Kristen-- Of the many problems with what you are attempting to present I will concentrate on this one first: You repeatedly say and write things like these, "consciousness and awareness remain"..."we're leaving out the essence of what consciousness really is, as we can be conscious and aware without those lower level traits." This sort of thing is what some philosophers call "begging the question". In this discussion one is not "allowed" to simply state and repeat emphatically that they simply are conscious. We need evidence and/or argument, not assertions or assumptions. I find the Wilber chart meaningless and doubt that is what we will talk about.
Likewise "Consciousness is simply all that is, there is nothing that it is not." does not sound like a definition or anything else helpful to me.
For the rest of you, fear not! I will attempt to keep the conversation at a more clear level than this stuff.
0 · June 14
I've been out of town, so I have not had a chance to do the reading, and I'm not sure if I'll be able to make this meeting. But I am guessing that Harland is starting with a materialist/reductionist bias, which not everyone shares and which can't be "proven" any more than other biases can be proven. In fact, it is possible that individually we may have different biases which are so different that the "realities" we believe in may be mutually exclusive. In that case, it does not mean that consciousness does not exist, but rather, that we can't agree on any assumptions which we would have to agree upon before we can define consciousness. And therefore, the burden of proof is not on the person who believes in consciousness, but rather on all of us who hold these different assumptions to prove that ours are correct. I would bet that Dennett's ideas are based on some assumptions which he can't "prove" to everyone's satisfaction.
1 · June 18
In "QQ", graf4, Dennett writes: "Everything real has properties, and since I don't deny the reality of conscious experience, I grant that conscious experience has properties."
Taking this statement at face value, it seems reasonable and linguistically correct to talk of 'consciousness' in the following sense: "of or about conscious experience". Dennett seems interested in probing/challenging ideas about conscious experience (ways in which it does not match 'the known world' for ex.) and how such experiences arise. I see a lot of room for exploration here, different flavors for various tastes.
But there's also a sense of 'consciousness' as a 'thing' - a special part of the brain, a homunculus, or something else - and this is where it seems clear that Dennett and any materialist will insist there is no "special consciousness thing" - and Dennett insists there is no single part of the brain that makes conscious experience happen (though I suggest we let the scientists keep at it).
0 · June 14
(pt 3 - continued from below)
People who move into, temporarily or permanently, the higher states of awareness on Wilber's chart have a distinct lack of subjectiveness to their awareness. The judgments and preferences and fears and attachments associated with their personal sense of self have fallen away. The "I" they believed themselves to be by and large ceases to exist. And yet, again, consciousness and awareness remain, and reality is experienced absent the pollution and distortion of what can be called the egoic mind (what people generally believe themselves to be, absent moving into the higher levels of consciousness).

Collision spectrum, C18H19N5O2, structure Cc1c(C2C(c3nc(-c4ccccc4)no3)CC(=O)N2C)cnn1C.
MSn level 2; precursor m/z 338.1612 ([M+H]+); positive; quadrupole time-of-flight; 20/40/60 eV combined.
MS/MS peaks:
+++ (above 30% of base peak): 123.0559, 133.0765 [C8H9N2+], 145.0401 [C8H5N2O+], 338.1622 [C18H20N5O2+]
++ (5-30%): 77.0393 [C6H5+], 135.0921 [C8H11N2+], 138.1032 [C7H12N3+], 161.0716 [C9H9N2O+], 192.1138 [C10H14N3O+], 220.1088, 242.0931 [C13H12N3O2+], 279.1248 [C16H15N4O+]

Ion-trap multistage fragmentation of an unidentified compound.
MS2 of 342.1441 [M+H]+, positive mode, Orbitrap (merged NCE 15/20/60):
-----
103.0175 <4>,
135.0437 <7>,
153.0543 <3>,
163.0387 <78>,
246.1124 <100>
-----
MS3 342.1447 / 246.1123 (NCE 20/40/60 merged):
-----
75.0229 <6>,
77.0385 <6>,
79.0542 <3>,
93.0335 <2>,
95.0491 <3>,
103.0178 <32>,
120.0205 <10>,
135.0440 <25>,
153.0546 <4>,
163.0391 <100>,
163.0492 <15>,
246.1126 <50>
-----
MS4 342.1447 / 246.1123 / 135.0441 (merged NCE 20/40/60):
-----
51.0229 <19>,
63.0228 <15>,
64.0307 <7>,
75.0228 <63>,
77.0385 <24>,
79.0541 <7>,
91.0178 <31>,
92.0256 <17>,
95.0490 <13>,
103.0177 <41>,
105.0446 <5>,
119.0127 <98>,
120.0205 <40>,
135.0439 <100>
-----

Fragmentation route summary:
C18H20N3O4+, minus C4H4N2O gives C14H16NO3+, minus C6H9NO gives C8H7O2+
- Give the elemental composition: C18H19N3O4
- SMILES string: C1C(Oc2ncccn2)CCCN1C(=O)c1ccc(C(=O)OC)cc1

So if we do limit our definition of consciousness to one that describes the egoic mind/the lower levels of consciousness, it seems to me we're leaving out the essence of what consciousness really is, as we can be conscious and aware without those lower level traits.
1 · June 14
(pt 2 - continued from below)
The definitions we have thus far don't address anything higher than level F-5 (with possibly a bit of overflow into F-6) in the chart I linked to in my earlier post. I think this is problematic; I'll do my best to explain why:
In a video called "The Illusion of Consciousness," Daniel Dennett refers to a New Yorker cover (http://www.condenaststore.com/-...) which he refers to as his favorite picture of consciousness. The problem is that all of that noise/mind chatter/stream of consciousness stuff in the thought bubble on the New Yorker cover can drop away, and we're still conscious. We're still aware. So what is it that remains?
The same question arises when we look at the definition of and qualities of consciousness given above.
(continued next post)
0 · June 14
I'm still mulling over what I would consider a concise and practical definition of consciousness given the premise of this particular discussion, but here's some thoughts on the subject in general:
1. From the largest perspective, consciousness (or awareness, a term which I think conveys a bit more tangibly what we mean when we say "consciousness") is simply all that is; there is nothing that it is not.
2. In another (MUCH more limited) sense, consciousness/awareness could be seen as the animating spark of life itself.
3. Restricting ourselves to consciousness/awareness as it is experienced by humans, we find a broad range of experiences and states of consciousness, much broader than the definitions given in the meeting info above address. This chart by Ken Wilber shows the evolution of a person's consciousness:
Continued in next post...
0 · June 14